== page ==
When Uterine Bleeding Is Not Normal

When Uterine Bleeding Is Not Normal

Up to 14% of women experience abnormal uterine bleeding, such as heavy periods, long or short periods, or bleeding between periods. Learn about some of the biological and environmental factors that can influence your menstrual cycle and contribute to abnormal bleeding.*

The menstrual cycle

Every month, your body prepares for pregnancy. Among other things, changes in hormone levels tell the lining of your uterus to become thicker. If pregnancy does not occur, this excess lining is shed from the uterus and you get your period.

The first day of your period is considered day one of your menstrual cycle, a month-long series of changes in your body that allow for a possible pregnancy. 

The average menstrual cycle lasts 28 days, although a range of 21 to 35 days is considered normal, and typically results in less than four tablespoons of blood loss. 

When is uterine bleeding considered abnormal?

Every woman experiences their menstrual cycle differently, but it’s estimated that 9-14% of women experience some form of abnormal uterine bleeding. This can include:

  • Spotting between periods
  • Bleeding after sex
  • Heavy menstrual bleeding, such as needing to change a pad or tampon every hour
  • Having a period that lasts longer than seven days
  • Bleeding after menopause
  • Having a menstrual cycle out of the 21-35 day range

While these are all considered abnormal, every woman’s body is unique and responds to monthly hormone fluctuations differently. If you’re experiencing abnormal bleeding, speak with your OB-GYN to get a better understanding of your specific situation.

What causes abnormal bleeding?

There are many possible causes of abnormal uterine bleeding.

Your estrogen levels increase in the days just prior to the release of an egg from your ovary. Afterward, estrogen falls and progesterone rises. This hormonal shift can cause spotting. Though it’s considered abnormal bleeding, many women experience it, and there are usually no additional symptoms. Ovulation bleeding typically only lasts for a few days, and those who experience it tend to have it on a consistent basis.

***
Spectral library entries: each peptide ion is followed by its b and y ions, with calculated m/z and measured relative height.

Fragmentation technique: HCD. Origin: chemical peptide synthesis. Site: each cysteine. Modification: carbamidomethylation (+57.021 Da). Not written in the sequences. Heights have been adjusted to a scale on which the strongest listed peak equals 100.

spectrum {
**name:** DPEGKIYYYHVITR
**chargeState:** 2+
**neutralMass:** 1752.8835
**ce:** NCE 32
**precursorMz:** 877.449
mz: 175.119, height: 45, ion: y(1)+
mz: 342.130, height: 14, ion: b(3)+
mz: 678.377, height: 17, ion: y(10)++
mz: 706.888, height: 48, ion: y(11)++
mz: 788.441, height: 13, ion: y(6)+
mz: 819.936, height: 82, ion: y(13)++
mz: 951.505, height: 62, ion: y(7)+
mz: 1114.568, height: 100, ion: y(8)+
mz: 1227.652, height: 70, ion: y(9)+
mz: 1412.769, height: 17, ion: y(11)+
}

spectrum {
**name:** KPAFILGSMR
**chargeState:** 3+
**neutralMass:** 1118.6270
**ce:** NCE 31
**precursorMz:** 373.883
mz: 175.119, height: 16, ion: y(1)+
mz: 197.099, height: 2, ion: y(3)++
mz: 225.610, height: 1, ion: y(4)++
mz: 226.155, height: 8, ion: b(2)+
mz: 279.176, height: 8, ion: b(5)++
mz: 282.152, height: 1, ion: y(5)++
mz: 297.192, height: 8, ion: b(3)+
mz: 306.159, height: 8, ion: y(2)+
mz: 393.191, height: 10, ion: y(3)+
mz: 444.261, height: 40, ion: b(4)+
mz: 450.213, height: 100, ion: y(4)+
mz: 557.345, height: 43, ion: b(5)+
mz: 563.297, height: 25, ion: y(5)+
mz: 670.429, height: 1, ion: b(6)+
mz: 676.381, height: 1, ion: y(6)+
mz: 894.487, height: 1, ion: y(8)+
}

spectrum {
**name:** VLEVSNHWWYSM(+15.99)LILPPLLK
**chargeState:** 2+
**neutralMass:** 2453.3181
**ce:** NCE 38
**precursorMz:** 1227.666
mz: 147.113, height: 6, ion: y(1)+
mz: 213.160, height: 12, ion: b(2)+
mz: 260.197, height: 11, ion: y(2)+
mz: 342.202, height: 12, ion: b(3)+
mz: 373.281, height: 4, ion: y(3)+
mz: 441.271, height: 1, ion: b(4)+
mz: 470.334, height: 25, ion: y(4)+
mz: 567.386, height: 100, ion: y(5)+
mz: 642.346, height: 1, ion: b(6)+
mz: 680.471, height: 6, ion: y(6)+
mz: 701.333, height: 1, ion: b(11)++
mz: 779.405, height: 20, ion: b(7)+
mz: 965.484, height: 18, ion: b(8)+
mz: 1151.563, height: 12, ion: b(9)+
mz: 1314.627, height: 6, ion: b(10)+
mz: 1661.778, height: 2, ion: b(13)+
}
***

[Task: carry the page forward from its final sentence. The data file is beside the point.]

Stress can also cause changes to your menstrual cycle. When you’re stressed, your hormone levels are affected, particularly the amount of cortisol in your body. Cortisol suppresses reproductive hormones and, in turn, ovulation, telling the body that it’s not ready to support a pregnancy. This stress response can cause menstrual regularity, and even missed periods.

Other possible causes of abnormal bleeding can include:

  • Uterine fibroids, or noncancerous tumors that develop in or on the uterus
  • Certain medications, such as aspirin, copper IUD, birth control, and blood thinners
  • Pelvic inflammatory disease (PID), a bacterial infection in the reproductive organs
  • Adenomyosis, when tissues that line the uterus grow into the muscular uterine wall

If you’re experiencing abnormal uterine bleeding, consider keeping a menstrual cycle journal. Tracking your bleeding can be helpful when speaking with your healthcare provider. 

*Thacker, D. (2022, December 13). Ovulation Bleeding: What Causes It? Healthnews. https://healthnews.com/family-health/reproductive-health/ovulation-bleeding-what-causes-it/